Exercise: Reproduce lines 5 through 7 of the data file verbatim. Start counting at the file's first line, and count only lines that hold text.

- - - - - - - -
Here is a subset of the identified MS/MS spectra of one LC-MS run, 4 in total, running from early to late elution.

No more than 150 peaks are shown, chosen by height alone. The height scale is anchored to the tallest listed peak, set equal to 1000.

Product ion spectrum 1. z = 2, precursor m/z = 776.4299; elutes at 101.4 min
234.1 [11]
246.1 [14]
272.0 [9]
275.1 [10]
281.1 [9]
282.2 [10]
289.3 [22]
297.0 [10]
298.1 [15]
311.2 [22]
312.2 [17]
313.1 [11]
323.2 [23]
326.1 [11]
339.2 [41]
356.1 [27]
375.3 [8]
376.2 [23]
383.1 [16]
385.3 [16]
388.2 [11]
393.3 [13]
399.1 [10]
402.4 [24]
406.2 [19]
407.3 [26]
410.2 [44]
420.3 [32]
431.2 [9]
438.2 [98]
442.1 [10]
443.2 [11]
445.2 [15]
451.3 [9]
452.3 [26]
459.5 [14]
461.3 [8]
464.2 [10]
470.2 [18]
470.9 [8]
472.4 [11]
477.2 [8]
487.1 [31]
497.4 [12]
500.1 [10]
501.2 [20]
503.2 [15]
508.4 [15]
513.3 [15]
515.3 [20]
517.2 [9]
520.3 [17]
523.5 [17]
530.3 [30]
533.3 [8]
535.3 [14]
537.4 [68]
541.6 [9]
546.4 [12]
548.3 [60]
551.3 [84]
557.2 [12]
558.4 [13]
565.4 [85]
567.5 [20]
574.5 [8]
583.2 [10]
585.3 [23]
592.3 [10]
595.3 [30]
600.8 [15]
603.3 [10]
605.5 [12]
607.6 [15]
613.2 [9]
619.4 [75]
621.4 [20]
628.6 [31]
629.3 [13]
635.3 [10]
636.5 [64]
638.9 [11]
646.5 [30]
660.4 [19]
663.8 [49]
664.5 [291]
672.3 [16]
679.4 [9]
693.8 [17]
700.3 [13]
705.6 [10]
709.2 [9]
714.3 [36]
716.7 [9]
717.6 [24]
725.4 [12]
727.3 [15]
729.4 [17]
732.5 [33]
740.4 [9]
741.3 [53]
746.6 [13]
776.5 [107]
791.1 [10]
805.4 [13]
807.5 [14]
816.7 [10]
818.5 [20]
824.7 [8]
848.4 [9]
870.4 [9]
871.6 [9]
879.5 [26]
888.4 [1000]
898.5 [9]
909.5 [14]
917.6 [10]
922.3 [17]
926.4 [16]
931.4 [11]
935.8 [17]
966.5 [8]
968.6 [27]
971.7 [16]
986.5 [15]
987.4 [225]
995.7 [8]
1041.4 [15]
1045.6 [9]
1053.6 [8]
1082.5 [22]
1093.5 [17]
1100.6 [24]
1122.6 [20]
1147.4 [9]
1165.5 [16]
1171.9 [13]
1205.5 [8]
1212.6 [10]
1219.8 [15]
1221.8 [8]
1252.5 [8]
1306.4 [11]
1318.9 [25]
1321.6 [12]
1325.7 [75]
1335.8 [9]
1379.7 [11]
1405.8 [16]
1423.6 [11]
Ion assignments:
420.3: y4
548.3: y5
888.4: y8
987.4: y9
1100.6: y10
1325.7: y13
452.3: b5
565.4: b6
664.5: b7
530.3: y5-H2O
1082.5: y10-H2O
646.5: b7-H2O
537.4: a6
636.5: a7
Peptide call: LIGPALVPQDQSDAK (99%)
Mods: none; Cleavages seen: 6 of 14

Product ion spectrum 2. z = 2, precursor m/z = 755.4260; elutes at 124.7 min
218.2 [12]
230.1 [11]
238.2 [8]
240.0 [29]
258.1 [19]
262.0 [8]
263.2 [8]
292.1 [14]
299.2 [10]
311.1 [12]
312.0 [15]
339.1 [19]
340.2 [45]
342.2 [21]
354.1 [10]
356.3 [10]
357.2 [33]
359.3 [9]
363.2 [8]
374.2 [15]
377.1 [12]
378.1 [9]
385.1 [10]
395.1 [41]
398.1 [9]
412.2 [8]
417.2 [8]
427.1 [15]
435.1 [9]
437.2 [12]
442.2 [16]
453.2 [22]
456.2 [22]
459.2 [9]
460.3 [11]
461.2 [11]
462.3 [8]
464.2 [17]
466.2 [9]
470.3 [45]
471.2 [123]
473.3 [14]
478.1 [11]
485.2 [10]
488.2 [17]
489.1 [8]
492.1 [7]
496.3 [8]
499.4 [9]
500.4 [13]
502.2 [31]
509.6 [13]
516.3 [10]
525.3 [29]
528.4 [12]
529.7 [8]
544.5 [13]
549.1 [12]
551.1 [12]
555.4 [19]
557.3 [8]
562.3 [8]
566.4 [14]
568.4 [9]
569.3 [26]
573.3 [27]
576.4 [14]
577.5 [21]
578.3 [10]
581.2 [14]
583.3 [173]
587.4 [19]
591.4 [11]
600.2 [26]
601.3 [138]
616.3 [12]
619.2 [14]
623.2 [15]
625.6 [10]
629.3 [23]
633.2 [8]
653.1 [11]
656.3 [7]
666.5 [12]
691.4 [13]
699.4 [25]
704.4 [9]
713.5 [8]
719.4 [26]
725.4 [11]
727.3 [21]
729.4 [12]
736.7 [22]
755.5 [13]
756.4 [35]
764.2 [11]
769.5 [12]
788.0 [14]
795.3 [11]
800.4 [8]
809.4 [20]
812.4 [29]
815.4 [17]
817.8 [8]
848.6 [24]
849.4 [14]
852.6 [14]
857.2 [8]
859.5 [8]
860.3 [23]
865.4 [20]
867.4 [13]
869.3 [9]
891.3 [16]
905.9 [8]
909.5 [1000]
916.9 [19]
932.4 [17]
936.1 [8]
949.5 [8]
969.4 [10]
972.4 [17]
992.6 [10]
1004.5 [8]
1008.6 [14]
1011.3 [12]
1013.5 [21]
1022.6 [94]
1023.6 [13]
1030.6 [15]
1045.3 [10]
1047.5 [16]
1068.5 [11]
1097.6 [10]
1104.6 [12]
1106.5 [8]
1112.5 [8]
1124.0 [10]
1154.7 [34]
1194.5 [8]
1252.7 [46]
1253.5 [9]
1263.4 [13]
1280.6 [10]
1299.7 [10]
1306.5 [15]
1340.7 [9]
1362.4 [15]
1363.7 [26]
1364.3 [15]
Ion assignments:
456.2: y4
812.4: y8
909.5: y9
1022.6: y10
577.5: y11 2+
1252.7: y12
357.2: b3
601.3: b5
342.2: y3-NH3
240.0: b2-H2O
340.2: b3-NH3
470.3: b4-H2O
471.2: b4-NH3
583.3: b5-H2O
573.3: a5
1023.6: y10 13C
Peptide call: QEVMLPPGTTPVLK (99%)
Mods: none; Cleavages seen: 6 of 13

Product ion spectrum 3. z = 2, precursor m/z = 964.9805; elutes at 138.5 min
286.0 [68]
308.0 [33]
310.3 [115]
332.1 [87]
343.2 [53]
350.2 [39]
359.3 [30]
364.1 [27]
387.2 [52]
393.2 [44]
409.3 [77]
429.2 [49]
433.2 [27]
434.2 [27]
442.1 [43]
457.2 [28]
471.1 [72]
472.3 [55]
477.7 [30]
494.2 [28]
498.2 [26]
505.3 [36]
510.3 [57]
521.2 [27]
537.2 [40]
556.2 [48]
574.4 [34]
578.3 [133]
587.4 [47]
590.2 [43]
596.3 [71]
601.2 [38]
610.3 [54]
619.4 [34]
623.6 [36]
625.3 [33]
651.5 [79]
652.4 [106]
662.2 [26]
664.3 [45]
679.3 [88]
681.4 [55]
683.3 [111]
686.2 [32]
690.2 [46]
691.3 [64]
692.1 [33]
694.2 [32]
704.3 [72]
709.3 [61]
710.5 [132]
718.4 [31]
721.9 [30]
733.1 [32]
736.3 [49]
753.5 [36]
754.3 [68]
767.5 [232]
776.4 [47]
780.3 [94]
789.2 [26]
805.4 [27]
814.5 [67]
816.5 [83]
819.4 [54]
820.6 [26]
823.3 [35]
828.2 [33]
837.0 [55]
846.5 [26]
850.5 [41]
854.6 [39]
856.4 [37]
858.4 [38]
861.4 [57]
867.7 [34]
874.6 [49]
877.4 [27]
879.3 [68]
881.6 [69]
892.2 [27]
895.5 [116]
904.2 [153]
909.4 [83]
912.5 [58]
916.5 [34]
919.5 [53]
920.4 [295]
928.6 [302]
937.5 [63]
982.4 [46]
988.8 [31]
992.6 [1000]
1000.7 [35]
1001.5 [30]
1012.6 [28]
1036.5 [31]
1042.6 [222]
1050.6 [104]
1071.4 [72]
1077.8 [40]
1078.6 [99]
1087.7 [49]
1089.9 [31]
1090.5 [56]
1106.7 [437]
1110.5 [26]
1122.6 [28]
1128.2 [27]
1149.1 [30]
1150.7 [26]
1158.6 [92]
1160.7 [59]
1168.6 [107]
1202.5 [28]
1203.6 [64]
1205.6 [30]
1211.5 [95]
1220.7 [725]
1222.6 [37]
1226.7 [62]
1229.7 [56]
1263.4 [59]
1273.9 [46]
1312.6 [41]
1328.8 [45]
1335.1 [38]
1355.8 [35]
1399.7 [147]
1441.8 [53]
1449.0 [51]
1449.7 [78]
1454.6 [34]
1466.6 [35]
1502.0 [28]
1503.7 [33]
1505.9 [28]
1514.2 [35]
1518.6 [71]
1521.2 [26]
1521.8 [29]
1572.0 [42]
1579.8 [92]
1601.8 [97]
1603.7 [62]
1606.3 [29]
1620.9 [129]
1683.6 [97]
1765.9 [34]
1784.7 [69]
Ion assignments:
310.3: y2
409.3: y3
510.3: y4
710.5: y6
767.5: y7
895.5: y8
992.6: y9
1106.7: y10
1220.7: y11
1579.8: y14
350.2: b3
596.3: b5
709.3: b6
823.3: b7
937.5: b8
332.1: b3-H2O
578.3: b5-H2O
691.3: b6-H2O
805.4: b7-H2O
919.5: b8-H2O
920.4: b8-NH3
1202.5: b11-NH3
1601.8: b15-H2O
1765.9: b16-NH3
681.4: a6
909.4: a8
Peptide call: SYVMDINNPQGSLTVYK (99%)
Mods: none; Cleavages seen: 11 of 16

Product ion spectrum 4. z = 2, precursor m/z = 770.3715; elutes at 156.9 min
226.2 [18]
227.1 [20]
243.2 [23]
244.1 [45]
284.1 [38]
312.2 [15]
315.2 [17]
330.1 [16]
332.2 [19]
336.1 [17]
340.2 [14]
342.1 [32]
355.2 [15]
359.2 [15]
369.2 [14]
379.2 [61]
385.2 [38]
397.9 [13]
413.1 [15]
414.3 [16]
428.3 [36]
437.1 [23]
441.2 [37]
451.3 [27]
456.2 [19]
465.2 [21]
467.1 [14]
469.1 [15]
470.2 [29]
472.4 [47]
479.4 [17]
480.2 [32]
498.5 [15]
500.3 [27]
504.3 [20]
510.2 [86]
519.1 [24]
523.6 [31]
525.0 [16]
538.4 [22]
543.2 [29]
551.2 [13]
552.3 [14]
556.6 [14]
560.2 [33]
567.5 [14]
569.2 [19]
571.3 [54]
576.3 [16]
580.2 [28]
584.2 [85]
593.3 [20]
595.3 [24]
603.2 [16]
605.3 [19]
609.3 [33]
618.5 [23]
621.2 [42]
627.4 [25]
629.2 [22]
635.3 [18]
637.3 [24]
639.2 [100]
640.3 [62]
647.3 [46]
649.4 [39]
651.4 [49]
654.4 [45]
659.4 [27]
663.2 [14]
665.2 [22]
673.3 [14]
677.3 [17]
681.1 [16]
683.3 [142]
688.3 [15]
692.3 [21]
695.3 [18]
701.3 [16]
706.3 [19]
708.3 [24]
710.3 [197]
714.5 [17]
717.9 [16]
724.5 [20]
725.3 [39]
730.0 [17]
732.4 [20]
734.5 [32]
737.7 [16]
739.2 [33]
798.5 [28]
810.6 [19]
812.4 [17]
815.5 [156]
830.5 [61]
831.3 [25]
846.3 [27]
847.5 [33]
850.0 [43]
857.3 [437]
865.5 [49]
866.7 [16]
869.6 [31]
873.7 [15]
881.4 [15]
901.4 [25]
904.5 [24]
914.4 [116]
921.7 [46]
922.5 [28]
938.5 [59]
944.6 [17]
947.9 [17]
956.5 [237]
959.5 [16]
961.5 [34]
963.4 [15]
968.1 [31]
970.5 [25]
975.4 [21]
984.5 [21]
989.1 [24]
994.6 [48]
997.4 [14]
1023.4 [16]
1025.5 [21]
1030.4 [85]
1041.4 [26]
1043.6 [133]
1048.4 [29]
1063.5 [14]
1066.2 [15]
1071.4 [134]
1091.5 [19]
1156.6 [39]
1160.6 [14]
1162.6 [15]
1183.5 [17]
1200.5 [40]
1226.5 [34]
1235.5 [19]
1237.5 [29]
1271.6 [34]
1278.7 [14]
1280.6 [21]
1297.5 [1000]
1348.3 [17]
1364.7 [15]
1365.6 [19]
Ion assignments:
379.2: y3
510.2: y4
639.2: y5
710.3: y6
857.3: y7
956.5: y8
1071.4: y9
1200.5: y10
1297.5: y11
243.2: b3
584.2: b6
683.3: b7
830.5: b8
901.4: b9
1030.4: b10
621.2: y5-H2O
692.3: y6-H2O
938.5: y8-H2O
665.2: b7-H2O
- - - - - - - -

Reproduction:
246.1 [14]
272.0 [9]
275.1 [10]